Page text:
“I mourn the loss of thousands of precious lives, but I will not rejoice in the death of one, not even an enemy. Returning hate for hate multiplies hate, adding deeper darkness to a night already devoid of stars. Darkness cannot drive out darkness: only light can do that. Hate cannot drive out hate: only love can do that.” –Martin Luther King Jr.
Perhaps you’ve seen the above quote. If not, perhaps you’re familiar with the second half of it. I know I was. Like many of us who understand the complicated sequence of racial oppression within the historical narrative of the United States, you have been graced by the powerful messages evoked by the late Dr. Martin Luther King Jr. However, the above quote is not the words of MLK. Well, not all of them. The latter half of the quote (starting with ‘Returning’) actually finds its roots within Dr. King’s book, Strength to Love. The first half, though eloquent, was written by a woman named Jessica Dovey, who made her statement in a Facebook status to chastise those who were celebrating the death of Osama Bin Laden. She then followed her statement with the latter quote from Dr. King, and the quote quickly became a new sensation, quickly being posted on Twitter and on numerous individuals Facebook pages.
I too added this quote to my Facebook status upon reading it. It was the perfect way of expressing my disdain with the insensitive celebrations following Osama Bin Laden’s death. I could not celebrate his death when there are still millions of marginalized people in the streets of the city that I live in. I could not rally around his death if it would quickly degenerate merely into political points for this nation. I could not cheer, or chant, or praise.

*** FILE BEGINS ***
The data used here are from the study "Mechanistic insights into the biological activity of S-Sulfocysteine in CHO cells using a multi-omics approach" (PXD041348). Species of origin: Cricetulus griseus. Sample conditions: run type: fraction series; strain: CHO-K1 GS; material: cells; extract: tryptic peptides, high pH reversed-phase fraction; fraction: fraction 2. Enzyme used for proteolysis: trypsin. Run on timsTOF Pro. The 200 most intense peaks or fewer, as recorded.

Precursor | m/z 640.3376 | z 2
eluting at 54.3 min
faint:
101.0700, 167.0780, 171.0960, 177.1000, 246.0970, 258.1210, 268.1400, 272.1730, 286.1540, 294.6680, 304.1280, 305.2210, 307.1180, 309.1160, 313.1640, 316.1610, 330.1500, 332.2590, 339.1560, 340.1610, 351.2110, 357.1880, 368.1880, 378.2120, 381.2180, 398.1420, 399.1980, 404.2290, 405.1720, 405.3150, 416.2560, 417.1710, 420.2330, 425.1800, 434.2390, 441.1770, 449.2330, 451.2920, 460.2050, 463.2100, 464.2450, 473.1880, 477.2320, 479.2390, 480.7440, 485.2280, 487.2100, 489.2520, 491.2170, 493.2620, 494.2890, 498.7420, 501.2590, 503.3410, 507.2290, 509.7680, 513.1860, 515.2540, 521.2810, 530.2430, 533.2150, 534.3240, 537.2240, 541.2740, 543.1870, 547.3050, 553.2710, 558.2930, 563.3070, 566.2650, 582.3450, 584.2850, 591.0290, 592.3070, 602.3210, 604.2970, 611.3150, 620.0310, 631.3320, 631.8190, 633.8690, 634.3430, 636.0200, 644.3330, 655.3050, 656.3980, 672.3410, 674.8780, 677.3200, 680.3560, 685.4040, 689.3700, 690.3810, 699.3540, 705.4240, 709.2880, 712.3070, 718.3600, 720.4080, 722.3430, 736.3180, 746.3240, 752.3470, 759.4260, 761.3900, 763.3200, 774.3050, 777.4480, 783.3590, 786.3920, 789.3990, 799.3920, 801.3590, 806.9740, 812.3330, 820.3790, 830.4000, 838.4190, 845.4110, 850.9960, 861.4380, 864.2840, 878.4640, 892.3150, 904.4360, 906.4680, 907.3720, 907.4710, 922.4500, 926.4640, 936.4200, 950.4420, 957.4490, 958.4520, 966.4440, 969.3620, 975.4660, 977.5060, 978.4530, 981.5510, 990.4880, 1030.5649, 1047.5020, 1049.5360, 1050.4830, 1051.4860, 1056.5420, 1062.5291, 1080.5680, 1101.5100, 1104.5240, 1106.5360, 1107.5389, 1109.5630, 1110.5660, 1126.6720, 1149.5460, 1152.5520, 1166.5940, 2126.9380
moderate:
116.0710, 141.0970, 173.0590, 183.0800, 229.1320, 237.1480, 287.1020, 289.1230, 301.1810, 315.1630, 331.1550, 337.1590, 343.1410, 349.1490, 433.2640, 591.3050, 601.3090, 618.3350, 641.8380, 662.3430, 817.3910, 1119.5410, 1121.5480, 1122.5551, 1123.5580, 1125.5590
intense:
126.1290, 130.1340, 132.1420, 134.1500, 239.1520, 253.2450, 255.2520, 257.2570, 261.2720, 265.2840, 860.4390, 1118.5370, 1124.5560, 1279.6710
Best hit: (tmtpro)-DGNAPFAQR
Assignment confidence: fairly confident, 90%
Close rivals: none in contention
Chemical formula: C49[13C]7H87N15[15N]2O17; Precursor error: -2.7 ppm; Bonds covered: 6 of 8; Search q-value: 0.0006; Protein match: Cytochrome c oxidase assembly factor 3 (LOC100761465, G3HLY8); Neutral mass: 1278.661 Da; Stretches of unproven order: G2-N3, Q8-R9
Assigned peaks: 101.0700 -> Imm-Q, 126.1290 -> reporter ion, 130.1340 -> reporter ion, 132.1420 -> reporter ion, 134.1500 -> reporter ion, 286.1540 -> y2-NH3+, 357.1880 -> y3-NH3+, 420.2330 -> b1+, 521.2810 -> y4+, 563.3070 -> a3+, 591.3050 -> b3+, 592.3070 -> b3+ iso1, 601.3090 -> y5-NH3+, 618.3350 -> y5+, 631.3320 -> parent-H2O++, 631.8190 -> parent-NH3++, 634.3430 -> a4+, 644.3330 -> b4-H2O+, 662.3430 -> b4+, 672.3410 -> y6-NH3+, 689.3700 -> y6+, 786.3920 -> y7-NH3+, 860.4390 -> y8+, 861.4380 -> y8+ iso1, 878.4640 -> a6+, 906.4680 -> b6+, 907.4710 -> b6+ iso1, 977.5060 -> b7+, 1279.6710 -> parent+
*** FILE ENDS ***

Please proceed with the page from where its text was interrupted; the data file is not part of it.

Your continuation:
No, instead, I thought about the individuals who experienced the lives of their loved ones taken so abruptly on September 11, 2001, and how his death could perhaps be an epitaph of closure. Instead of celebrating the loss of a human life, I thought about the countless terrorist organizations that are still mobilizing against the land of the “free” (we can discuss the limits of freedom in this country on a different day). These organizations are now more emboldened to martyr their symbol for radical anti-American sentiments. No, I did not celebrate, I reflected on human lives and human dignity.
I understand the magnitude of the situation; therefore I do not wish to deride those who choose to take pride in Osama Bin Laden’s death. But I stand by the aforementioned quote. I stand by Jessica Dovey, who thought to make her voice of compassion heard against the surge of insensitivity. I stand by the sentiments of a great leader who preached that love was the greatest weapon any one could ever hold. And I stand by the thousands of tweeters and Facebookers, who were so eager to share their compassion with the world, that they posted an inaccurate quote.